A Tale of Two Roosevelts

A Tale of Two Roosevelts

Like many Unitarian Universalists, I experienced depression and sadness after the most recent presidential election. My eyes would well up with tears as I thought about the fear and hate that have become so prevalent in my country. But then I remembered what one of my heroes once said. “The only thing we have to fear is fear itself — nameless, unreasoning, unjustified terror which paralyzes needed efforts to convert retreat into advance.”

On March 4, 1933, Franklin Delano Roosevelt stood on the inauguration platform at the Capitol with heavy metal braces strapped to his polio-stricken legs and confidently and powerfully spoke those words to a nation where fifteen million working men and women were unemployed. Nearly 60 million people, almost one-half the nation, faced an uncertain future without money for rent or mortgage, without food, without warm shelter or clothes to protect them from the biting winter cold. Factories, shops, offices were empty. Where the plentiful land and resources of the frontier had once been the great leveler of American society, the severe economic depression had become the new leveler: skilled engineers stood shoulder to shoulder with assembly line workers in breadlines, holding signs that read Will Work for Food. Unfettered, uncontrolled, unregulated capitalism had failed.

Thirty years before, another Roosevelt, Theodore, faced with the rapid growth of trusts—corporate combinations built to restrict competition and enhance profits by exchanging stocks—recognized that the “tyranny of mere wealth” by an oligarchy of bankers and corporate leaders more powerful than the government was alarming and threatening to democratic institutions. TR said, “The power of the mighty industrial overlords of the country had increased with giant strides, while the methods of controlling them or checking abuses …remained… practically impotent.

For Theodore Roosevelt, the Square Deal used government to build fences around corporate abuse. For FDR, not only would the New Deal use government to build fences around corporate abuse, but it would use government to improve the human condition. While TR would ask, “Is it fair?” FDR would ask, “Is it fair and will it help?” Hence, we have the Tennessee Valley Authority that electrified much of the rural South. We have the Securities and Exchange Commission that reined in the excesses of financial markets. We have the Social Security Act that not only established an economic safety net for all Americans, and lifted millions of our elderly citizens out of poverty, but has been instrumental in growing and maintaining a stable middle class.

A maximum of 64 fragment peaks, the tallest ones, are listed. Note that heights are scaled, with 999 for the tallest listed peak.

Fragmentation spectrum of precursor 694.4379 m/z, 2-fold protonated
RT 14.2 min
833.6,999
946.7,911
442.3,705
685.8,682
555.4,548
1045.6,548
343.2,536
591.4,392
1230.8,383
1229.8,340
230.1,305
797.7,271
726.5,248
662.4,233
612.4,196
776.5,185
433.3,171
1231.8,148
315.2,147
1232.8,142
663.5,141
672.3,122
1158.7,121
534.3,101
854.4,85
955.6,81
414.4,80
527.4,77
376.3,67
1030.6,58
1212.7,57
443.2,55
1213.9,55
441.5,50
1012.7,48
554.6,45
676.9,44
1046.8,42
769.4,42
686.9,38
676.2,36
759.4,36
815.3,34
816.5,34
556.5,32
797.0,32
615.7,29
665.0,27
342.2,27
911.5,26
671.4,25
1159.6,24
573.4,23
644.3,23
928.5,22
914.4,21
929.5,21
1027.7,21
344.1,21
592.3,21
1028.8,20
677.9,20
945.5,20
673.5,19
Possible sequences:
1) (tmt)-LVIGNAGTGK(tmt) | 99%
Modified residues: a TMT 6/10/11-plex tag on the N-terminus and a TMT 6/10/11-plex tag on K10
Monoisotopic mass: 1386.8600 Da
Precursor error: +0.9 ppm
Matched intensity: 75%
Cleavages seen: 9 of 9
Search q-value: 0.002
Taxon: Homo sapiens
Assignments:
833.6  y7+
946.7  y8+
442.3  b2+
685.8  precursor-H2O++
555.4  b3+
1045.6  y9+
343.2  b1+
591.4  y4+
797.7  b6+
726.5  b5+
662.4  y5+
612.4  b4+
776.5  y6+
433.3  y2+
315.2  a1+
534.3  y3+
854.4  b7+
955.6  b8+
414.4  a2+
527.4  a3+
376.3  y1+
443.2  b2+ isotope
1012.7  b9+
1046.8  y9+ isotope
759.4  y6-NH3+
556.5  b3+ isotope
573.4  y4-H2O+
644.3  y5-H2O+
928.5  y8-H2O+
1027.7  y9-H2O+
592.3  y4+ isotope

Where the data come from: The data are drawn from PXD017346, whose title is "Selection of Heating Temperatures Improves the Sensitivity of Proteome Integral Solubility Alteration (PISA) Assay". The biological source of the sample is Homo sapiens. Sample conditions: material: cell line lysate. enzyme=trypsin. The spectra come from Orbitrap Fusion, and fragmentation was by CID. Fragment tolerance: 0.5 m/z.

Now, after the 2016 elections, liberals and progressives are faced with a government—a presidency, a legislature and eventually a judiciary—bent on undoing the work of the Square Deal, the New Deal, Harry Truman’s Fair Deal and Lyndon Johnson’s Great Society. Unfettered, uncontrolled, unregulated capitalism is back.

No one disputes the preeminence of capitalism in today’s world. It has achieved great strides in improving the standard of living in most countries. But as history tells us, any dominant social institution has within it the seeds of excess, greed and abuse. While the corporate capital economic system has improved many lives, it has also widened the income gap among people and threatened our physical world with scarring strip mines, a fractured earth, toxic rivers and unbreathable air.

From 1990 to 2002, the annual income of the top 1% of Americans exploded. The gap between the rich and everyone else, by every economic and statistical measure, has been growing for the past thirty years. CEO’s earn (if that’s the right word) 335 times what the average worker earns. For most of the past thirty years, wages have been stagnant. Only recently have some states and cities raised the minimum wage.

At the first UU Men’s breakfast after the presidential election, I was asked, “What do we do now?” Short of moving to Canada, here’s my answer: Support those UU organizations that are engaging our political and economic leaders to defend the rights of working men and women, such as the UU Service Committee. Join the UU Legislative Ministry of Maryland’s Income Inequality task group to advocate statewide to reduce the income gap. Participate in programs offered by the UU’s for Social Justice in the National Capital Region as they seek to influence our nation’s leaders to lessen the wealth gap.

Political writer Jake Johnson notes that, “fewer than four hundred families are responsible for almost half the money raised in the 2016 presidential campaign, a concentration of political donors that is unprecedented in the modern era.” Only by joining with other UU’s who share our values can we strengthen our voice against unfettered, uncontrolled and unregulated corporate greed and the hate and fear that it has engendered. icon-fire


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